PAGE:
Ireland’s place on the UN Security Council

 

Sir, – It is very good news that Ireland has procured a seat on the United Nations Security Council, a solid indication of the high level of respect we hold among the nations of the world and a welcome boost for national “self esteem” at this very challenging time in our nationhood (Suzanne Lynch and Harry McGee, Front page, June 18th).

Our Department of Foreign Affairs and its distinguished diplomatic corps must be thanked as the prime movers in carving out this seat at a top table in global affairs and they can now be relied on to conduct the business of the two-year term with tenacity and integrity.

Lest it be forgotten, as it well may be on the basis of how this outgoing government has treated them, the “foot soldiers” literally, in this significant national accomplishment are the women and men of our Defence Forces, over 80 of whom have died on UN service and who since June 1958 have grafted at the coal face of peacekeeping in the most deprived and exploited parts of the world to protect and serve our fellow human beings. Among the latter are generations of mothers, their children and families in South Lebanon.

In thus “flying the flag” for Ireland, soldiers routinely live, for months on end, in severe conditions of “lockdown” akin to what all of us have just been experiencing, with families at home always anxious about their safe return, children counting down the days and sometimes new arrivals yet to be greeted.

Yes, this is the job soldiers sign up for, but on the occasion of this country soon to take a seat on the UN Security Council it is fitting to be aware of and to appreciate how the members of the Defence Forces contribute to our honourable standing in the international community. – Yours, etc,

MICHAEL GANNON,

(Colonel retired),

Kilkenny.

Sir, – Our Irish diplomats are to be congratulated on the success of Ireland’s campaign for membership of the UN Security Council. It would have been a travesty if two more Nato countries had been elected in addition to the three Nato countries, US, UK and France who are permanent members of the Security Council.

The primary role of the UN is to maintain international peace, yet those three permanent members have abused their powers of veto to usurp the role of the UN and wage wars of aggression with impunity since the end of the Cold War. These wars have caused the deaths of millions of people, including an estimated one million children, in Iraq, Serbia, Afghanistan, Libya and Syria, and the US, UK and France are supporting conflicts in Yemen, Palestine and elsewhere.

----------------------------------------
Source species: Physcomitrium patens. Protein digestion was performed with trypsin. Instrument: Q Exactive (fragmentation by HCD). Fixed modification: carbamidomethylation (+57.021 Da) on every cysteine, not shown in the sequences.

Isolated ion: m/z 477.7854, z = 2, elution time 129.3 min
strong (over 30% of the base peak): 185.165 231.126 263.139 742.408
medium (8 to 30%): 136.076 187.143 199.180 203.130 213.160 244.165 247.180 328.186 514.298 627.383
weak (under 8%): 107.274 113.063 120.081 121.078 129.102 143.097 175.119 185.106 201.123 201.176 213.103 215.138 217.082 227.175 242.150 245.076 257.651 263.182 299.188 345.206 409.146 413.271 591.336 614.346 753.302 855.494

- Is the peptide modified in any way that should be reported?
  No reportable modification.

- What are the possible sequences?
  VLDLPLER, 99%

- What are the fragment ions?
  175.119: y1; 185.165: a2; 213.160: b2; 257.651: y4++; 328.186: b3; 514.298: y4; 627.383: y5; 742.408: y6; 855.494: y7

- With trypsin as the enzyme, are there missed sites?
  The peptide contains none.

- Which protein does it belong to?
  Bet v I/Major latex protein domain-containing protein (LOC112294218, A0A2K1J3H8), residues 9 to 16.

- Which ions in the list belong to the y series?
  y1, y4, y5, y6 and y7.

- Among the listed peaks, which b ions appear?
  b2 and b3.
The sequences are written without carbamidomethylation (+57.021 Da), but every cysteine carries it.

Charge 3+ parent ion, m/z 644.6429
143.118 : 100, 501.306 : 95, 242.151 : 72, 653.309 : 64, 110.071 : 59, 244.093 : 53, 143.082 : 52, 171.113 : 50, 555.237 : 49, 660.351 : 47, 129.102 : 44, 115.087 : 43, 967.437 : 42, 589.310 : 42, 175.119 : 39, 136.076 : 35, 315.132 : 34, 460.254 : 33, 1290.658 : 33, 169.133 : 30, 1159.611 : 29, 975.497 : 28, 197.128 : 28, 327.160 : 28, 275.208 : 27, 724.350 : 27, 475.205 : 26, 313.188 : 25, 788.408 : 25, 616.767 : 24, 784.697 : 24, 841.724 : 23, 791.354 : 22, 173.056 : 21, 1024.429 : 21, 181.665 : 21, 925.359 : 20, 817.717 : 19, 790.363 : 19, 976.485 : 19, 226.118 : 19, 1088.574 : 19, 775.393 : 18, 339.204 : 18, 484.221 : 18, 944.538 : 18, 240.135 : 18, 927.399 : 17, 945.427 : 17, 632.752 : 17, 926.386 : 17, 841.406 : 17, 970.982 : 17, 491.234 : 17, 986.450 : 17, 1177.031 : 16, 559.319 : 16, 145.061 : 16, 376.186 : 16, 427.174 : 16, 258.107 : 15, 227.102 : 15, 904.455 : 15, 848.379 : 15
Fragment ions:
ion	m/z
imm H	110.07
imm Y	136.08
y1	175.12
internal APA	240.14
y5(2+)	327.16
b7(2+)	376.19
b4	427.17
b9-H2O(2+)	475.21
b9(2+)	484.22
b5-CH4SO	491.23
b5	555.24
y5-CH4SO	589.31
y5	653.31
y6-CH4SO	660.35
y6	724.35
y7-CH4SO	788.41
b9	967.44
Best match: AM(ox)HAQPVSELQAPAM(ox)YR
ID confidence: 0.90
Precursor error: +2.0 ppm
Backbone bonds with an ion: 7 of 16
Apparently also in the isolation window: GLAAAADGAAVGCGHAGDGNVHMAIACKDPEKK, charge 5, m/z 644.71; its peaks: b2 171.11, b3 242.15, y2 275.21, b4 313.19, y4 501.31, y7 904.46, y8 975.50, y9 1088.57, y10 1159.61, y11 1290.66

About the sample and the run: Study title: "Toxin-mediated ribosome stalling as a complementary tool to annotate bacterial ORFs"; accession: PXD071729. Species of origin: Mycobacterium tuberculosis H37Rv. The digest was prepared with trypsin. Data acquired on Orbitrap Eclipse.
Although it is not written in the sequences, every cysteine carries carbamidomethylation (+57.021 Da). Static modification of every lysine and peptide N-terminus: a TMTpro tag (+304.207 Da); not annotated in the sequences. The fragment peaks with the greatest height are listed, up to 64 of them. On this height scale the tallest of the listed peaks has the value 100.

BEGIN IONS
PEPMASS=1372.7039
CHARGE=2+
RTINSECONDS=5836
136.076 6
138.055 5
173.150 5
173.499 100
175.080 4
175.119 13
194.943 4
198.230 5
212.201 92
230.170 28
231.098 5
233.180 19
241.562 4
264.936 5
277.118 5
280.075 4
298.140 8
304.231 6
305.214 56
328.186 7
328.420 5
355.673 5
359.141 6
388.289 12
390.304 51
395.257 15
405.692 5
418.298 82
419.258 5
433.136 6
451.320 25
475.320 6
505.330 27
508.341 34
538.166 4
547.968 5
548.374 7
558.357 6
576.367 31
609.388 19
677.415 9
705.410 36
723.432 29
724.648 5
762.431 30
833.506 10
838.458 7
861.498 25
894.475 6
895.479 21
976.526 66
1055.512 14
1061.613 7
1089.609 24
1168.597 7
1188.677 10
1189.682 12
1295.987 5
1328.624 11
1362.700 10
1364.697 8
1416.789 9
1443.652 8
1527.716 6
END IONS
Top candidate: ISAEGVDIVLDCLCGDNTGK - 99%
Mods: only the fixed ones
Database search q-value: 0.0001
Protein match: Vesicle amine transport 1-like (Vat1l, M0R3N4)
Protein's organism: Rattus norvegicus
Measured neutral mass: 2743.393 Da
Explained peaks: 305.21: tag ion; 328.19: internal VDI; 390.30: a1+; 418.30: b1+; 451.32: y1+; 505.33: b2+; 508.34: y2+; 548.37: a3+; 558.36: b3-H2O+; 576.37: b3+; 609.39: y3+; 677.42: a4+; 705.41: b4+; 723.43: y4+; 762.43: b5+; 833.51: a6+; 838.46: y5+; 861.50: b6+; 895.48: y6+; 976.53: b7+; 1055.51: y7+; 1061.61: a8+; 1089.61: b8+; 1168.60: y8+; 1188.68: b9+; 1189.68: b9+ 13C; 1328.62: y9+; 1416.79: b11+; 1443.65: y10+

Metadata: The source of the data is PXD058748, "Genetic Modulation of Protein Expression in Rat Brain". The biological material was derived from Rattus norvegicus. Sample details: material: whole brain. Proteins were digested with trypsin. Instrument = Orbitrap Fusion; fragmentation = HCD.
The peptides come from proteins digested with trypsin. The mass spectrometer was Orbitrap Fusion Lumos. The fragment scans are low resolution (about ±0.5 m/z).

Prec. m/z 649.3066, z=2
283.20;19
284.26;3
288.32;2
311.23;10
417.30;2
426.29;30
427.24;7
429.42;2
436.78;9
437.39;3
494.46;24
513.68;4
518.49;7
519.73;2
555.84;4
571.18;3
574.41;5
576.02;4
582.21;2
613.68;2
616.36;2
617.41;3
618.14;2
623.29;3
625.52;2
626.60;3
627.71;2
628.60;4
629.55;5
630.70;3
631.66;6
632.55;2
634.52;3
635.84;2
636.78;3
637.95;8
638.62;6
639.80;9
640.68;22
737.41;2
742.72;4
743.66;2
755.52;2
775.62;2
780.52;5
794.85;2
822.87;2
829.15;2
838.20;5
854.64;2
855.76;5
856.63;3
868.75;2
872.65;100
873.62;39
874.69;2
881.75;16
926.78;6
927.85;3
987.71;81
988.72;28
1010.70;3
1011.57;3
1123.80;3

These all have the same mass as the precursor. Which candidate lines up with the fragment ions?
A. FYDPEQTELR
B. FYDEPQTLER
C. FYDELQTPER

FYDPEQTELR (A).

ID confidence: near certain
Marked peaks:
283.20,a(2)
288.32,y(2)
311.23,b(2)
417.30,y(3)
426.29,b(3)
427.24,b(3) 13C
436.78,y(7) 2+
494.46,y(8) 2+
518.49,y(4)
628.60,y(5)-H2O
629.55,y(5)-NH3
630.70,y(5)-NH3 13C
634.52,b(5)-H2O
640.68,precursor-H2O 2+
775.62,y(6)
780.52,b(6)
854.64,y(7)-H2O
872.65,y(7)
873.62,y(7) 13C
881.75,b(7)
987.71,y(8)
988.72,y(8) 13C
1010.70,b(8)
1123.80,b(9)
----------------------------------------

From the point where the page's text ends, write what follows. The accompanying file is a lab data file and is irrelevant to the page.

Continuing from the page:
Successive Irish governments have been silent in failing to criticise these wars of aggression and have allowed the US to misuse Shannon airport to wage these wars. The recently published programme for government makes reference to “active military neutrality” (Irish Times Editorial, June 17th). Active neutrality should not mean actively supporting wars.

On May 29th, 2020 in Ireland’s opening statement to the WFUNA, Ambassador Geraldine Byrne Nason said “We are an independent neutral country beholden to no one”. Our independence and our neutrality have been recklessly compromised. We have become beholden to the successive US government administrations in a manner that threatens our historical friendly and kinship relationships with the people of the United States.

Ireland’s two-year membership of the UN Security Council should be used to restore Ireland’s credibility as an independent neutral state and towards restoring the UN to its proper role of maintaining international peace and justice. – Yours, etc,

EDWARD HORGAN,

Limerick.

Sir, – At this moment, 100 years ago, our country was fighting for the right to take what Robert Emmet, speaking from the dock over a century before, had described as “her place among the nations of the earth”.

Ireland’s election to a two-year term on the UN Security Council will see us celebrate the centenary of Ireland’s hard-won independence while seated at the top table of the nearest thing this earth has to a parliament of mankind.

For all the Security Council’s imperfections, membership will give Ireland an opportunity to influence the council’s response to the conflicts and injustices that disfigure our planet; an opportunity both disproportionate to our size as a nation and far greater than we are afforded when looking on from outside.

Yet, voices are raised that question the cost of a successful election campaign that amounted to no more than the price of many a house advertised in property pages of your paper. No mean sum compared to the budgets of many struggling households but a modest expenditure, surely, to maintain Ireland’s place among the nations, particularly when compared to that paid by the men and women who sacrificed to secure that place for future generations. – Yours, etc,

DAVID COONEY,

Killiney, Co Dublin.

Sir, – After securing a seat on the UN Security Council, the Taoiseach and Tánaiste both said Ireland had “punched above its weight” in the “group of death”.

Since the UN exists to promote peace and harmony, could our representatives abjure pugilistic metaphors and bellicose rhetoric during Ireland’s two-year membership of the council? – Yours, etc,

Dr JOHN DOHERTY,

Gaoth Dobhair

Co Dhún na nGall.